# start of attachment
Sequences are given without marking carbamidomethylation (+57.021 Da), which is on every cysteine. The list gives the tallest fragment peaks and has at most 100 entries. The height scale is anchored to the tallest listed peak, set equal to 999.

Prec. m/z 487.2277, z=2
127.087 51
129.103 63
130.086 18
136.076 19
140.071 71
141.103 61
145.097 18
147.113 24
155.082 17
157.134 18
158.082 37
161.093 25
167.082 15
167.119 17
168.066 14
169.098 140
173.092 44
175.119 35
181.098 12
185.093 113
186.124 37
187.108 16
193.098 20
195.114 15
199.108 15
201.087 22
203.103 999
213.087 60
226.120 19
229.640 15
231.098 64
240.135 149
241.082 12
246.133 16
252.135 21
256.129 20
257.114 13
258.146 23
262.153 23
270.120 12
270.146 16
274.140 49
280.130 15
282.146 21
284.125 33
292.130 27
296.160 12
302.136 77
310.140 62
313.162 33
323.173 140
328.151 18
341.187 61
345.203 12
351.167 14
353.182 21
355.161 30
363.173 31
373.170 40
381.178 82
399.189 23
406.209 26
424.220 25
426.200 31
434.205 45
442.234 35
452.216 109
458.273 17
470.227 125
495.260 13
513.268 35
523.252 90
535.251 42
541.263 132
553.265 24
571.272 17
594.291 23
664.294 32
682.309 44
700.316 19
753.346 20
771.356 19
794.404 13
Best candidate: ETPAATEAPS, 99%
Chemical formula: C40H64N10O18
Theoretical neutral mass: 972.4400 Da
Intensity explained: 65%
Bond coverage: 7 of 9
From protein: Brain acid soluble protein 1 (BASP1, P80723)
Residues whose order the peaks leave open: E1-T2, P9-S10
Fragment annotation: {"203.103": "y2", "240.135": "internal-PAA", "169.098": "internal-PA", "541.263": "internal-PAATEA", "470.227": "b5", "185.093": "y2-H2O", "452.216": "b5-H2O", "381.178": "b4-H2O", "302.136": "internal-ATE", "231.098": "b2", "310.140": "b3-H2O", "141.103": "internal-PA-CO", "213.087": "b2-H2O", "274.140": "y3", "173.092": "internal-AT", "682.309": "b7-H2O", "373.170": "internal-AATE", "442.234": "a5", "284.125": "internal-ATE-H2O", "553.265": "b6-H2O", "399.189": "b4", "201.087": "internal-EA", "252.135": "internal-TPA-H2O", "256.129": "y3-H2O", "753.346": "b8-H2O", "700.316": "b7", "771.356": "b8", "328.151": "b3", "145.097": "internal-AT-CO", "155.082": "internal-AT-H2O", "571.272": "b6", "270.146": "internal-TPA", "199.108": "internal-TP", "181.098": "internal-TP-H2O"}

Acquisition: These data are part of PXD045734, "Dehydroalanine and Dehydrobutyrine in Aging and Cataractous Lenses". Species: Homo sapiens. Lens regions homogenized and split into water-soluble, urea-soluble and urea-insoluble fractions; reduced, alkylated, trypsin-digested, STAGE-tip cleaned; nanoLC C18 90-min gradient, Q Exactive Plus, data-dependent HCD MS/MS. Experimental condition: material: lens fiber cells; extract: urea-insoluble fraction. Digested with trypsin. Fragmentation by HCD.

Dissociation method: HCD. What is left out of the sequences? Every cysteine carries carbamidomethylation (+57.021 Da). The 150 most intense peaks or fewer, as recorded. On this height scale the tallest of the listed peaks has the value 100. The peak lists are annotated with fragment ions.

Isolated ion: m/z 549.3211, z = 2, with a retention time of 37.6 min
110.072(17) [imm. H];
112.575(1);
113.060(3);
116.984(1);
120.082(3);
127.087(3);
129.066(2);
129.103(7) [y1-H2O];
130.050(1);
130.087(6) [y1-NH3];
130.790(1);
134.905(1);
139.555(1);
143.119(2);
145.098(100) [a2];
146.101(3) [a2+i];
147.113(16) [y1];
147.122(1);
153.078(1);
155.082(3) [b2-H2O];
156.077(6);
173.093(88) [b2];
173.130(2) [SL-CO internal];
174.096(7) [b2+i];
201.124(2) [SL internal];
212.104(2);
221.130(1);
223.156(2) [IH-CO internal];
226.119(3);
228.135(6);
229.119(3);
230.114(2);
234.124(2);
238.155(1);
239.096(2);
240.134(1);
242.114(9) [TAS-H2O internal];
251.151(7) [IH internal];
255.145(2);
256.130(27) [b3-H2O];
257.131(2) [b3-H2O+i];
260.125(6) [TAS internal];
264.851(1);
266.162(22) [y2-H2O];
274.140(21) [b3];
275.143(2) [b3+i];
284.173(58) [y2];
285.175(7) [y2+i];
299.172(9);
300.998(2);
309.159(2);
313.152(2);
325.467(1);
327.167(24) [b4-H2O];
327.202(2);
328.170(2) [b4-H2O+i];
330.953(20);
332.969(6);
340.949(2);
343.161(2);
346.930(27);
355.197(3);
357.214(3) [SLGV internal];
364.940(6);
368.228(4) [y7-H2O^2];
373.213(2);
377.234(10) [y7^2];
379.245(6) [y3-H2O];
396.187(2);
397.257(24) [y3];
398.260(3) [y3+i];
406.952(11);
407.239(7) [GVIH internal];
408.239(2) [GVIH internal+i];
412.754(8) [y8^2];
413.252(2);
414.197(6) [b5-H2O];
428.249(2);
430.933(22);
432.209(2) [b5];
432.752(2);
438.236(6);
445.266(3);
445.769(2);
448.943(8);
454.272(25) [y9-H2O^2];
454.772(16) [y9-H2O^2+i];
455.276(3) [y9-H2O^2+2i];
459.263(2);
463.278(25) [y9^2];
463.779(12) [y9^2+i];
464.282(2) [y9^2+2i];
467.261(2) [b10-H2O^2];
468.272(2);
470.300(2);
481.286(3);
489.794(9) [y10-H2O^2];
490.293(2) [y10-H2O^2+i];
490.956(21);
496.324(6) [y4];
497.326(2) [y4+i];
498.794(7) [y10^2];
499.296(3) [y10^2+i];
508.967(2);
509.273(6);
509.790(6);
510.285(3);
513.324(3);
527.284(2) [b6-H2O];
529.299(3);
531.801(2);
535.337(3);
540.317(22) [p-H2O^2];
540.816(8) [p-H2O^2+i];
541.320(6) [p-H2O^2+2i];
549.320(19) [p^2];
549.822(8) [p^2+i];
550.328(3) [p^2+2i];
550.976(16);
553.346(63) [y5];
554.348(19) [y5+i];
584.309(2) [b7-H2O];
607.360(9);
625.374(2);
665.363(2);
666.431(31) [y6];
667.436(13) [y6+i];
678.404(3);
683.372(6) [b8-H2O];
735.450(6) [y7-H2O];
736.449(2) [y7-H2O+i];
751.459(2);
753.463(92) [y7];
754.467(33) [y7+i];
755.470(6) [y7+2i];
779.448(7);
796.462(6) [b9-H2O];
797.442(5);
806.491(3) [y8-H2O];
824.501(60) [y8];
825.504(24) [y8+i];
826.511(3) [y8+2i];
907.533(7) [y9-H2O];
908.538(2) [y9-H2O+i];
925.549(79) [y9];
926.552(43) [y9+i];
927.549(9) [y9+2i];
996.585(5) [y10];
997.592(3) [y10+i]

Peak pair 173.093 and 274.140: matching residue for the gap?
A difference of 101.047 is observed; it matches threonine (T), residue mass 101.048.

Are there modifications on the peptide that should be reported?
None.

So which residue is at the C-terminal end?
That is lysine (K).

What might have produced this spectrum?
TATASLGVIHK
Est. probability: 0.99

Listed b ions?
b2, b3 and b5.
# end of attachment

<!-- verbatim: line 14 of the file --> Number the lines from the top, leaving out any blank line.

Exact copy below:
161.093 25